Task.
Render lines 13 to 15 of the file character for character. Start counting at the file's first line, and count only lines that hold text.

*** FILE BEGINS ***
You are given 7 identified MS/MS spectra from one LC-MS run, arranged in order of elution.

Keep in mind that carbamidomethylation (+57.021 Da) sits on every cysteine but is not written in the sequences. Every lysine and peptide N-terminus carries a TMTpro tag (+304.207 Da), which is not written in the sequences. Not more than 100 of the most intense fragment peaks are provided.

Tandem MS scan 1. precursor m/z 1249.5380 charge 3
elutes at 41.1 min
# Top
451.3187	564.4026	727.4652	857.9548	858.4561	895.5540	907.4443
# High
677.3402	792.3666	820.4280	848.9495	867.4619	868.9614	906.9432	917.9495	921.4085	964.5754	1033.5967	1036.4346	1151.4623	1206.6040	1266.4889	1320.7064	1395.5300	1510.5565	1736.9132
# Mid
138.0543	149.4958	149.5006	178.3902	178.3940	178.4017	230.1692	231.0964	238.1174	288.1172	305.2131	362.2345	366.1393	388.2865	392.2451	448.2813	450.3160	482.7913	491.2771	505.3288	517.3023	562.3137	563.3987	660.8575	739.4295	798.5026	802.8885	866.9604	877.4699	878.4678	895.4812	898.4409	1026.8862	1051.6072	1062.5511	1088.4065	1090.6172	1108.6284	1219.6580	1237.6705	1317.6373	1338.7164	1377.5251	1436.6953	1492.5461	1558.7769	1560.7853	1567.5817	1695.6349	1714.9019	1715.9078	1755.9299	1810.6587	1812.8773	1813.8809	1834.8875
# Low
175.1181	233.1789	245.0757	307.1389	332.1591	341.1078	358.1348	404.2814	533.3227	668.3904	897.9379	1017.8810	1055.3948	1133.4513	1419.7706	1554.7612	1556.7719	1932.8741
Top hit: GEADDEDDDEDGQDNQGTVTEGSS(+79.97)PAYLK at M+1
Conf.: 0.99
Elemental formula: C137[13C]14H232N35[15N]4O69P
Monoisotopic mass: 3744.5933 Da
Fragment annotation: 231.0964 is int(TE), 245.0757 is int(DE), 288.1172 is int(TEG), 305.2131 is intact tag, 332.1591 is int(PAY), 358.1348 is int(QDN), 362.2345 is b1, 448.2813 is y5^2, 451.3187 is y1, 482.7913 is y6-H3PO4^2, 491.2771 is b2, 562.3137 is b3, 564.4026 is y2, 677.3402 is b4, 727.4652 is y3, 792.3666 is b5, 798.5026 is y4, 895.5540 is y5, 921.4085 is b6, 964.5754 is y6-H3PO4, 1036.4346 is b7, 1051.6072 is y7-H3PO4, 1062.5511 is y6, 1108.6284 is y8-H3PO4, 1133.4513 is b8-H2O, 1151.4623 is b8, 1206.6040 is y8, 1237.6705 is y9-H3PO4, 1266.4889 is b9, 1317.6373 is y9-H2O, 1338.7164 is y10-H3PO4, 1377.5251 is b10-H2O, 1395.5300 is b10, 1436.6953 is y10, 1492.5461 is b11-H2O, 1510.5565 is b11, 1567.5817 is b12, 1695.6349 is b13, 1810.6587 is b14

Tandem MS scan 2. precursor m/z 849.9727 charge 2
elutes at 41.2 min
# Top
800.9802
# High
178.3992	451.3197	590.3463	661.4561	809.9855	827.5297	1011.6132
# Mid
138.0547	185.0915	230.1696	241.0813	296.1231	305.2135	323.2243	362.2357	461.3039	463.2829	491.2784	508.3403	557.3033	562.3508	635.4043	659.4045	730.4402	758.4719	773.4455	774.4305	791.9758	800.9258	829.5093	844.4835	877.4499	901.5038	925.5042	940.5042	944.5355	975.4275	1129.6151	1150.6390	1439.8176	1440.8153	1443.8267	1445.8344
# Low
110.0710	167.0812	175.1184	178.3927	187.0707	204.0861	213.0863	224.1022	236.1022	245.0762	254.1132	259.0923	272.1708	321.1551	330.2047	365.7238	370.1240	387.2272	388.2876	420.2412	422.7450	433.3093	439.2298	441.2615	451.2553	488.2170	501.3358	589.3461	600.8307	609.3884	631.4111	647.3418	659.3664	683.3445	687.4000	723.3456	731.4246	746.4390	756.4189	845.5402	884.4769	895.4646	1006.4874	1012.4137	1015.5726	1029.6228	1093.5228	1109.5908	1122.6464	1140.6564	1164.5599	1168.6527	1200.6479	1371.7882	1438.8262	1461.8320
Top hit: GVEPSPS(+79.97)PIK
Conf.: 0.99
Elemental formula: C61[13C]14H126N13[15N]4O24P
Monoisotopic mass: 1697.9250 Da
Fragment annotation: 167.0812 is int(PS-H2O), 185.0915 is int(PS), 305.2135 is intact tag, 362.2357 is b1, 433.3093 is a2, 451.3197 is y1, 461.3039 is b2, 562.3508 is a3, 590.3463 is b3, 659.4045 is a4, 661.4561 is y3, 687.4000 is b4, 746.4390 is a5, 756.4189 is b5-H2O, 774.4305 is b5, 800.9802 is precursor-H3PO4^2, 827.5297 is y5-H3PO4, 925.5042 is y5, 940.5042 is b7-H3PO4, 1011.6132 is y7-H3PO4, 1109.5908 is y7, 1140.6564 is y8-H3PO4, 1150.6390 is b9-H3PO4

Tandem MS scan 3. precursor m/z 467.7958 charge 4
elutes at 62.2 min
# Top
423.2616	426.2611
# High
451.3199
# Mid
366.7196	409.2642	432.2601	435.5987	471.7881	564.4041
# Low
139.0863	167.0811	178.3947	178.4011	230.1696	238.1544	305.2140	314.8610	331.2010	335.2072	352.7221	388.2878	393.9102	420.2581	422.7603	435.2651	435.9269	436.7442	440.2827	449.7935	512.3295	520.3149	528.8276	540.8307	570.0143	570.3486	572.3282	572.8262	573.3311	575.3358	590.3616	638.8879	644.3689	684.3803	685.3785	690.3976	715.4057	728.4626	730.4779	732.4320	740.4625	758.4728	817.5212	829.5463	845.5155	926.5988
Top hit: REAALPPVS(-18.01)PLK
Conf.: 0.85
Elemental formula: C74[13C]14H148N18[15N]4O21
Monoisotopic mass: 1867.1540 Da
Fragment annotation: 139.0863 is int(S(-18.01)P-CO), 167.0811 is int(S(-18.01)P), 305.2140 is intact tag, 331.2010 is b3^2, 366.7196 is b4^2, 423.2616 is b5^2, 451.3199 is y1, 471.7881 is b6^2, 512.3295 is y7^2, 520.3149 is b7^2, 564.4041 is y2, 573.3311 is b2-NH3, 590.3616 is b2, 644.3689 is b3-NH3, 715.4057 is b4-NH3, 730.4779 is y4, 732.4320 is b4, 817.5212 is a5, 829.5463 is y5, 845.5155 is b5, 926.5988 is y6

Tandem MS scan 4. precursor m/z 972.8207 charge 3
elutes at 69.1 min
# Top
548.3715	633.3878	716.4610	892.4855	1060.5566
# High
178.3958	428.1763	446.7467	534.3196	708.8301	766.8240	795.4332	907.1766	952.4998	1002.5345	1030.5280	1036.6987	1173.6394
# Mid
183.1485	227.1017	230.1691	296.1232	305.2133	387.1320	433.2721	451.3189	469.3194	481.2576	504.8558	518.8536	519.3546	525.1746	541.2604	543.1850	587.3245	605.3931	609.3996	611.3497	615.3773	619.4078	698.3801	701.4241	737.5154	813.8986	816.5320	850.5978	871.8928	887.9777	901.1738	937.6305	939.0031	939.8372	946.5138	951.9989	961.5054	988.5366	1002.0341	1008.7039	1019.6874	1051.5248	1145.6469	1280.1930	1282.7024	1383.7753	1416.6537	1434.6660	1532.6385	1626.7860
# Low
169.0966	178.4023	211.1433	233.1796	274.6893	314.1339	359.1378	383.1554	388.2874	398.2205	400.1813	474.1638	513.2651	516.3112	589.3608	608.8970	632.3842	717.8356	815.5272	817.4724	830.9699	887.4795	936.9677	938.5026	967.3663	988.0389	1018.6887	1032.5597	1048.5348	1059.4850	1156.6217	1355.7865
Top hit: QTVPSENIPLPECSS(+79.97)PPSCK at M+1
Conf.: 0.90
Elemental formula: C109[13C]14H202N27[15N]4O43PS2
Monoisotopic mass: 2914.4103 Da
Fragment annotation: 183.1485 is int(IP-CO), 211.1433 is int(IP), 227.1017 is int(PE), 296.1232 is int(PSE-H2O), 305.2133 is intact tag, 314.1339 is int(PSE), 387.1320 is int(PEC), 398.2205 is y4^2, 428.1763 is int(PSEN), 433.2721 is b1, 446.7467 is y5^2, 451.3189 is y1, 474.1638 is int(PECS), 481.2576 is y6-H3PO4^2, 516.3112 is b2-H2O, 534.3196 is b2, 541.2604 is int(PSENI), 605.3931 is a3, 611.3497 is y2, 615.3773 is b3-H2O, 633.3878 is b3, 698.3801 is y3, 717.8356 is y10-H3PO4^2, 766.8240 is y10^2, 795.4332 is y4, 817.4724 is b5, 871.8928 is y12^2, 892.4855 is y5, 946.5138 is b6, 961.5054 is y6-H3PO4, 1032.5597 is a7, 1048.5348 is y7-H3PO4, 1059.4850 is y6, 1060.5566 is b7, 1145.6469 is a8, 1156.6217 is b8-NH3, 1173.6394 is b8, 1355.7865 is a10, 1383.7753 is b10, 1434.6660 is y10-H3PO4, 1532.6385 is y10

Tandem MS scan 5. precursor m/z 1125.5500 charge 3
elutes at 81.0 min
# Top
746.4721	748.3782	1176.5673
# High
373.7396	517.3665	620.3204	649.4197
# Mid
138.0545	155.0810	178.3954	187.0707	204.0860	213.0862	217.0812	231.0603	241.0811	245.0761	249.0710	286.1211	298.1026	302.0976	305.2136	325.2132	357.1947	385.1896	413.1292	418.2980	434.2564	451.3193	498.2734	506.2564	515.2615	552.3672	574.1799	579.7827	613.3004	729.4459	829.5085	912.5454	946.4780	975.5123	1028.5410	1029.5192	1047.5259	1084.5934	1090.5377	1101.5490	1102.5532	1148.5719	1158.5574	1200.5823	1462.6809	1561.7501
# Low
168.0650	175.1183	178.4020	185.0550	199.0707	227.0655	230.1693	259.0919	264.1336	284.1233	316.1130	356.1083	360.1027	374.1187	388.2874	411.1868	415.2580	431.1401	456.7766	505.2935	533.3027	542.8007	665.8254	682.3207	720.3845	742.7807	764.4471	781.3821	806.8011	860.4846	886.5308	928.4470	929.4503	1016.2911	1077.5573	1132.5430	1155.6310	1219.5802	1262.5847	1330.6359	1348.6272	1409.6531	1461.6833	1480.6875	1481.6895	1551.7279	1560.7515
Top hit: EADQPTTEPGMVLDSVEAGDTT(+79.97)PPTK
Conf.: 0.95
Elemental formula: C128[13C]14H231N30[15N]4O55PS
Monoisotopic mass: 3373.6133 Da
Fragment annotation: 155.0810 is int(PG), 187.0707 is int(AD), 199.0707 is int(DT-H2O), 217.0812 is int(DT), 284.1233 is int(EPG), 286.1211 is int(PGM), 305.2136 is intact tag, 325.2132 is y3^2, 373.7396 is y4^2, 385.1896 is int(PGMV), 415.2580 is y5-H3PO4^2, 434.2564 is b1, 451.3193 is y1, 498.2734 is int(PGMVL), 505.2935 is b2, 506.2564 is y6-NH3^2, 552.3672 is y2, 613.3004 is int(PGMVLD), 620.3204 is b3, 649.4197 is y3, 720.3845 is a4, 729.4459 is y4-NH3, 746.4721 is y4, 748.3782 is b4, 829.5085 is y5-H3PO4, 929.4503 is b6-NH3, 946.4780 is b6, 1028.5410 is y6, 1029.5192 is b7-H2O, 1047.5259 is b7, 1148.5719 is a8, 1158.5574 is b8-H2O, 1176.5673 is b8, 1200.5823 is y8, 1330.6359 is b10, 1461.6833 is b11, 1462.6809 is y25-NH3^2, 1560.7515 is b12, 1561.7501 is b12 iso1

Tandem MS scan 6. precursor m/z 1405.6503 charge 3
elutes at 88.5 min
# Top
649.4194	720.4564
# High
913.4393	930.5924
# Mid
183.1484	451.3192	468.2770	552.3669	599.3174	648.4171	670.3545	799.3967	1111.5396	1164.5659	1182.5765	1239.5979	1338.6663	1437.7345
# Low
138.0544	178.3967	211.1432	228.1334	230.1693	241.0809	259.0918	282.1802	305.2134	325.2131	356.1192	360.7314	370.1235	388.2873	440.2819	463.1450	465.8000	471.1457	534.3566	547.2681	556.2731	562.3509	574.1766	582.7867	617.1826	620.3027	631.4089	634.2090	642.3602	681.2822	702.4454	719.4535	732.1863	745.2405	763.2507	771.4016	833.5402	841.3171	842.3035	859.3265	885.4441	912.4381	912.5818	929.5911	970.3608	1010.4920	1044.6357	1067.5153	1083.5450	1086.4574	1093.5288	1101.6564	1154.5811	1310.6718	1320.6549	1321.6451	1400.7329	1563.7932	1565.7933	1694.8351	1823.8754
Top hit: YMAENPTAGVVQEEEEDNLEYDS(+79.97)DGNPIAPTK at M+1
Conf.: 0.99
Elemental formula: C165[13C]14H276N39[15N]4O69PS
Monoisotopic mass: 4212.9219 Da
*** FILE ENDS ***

Top hit: GEADDEDDDEDGQDNQGTVTEGSS(+79.97)PAYLK at M+1
Conf.: 0.99
Elemental formula: C137[13C]14H232N35[15N]4O69P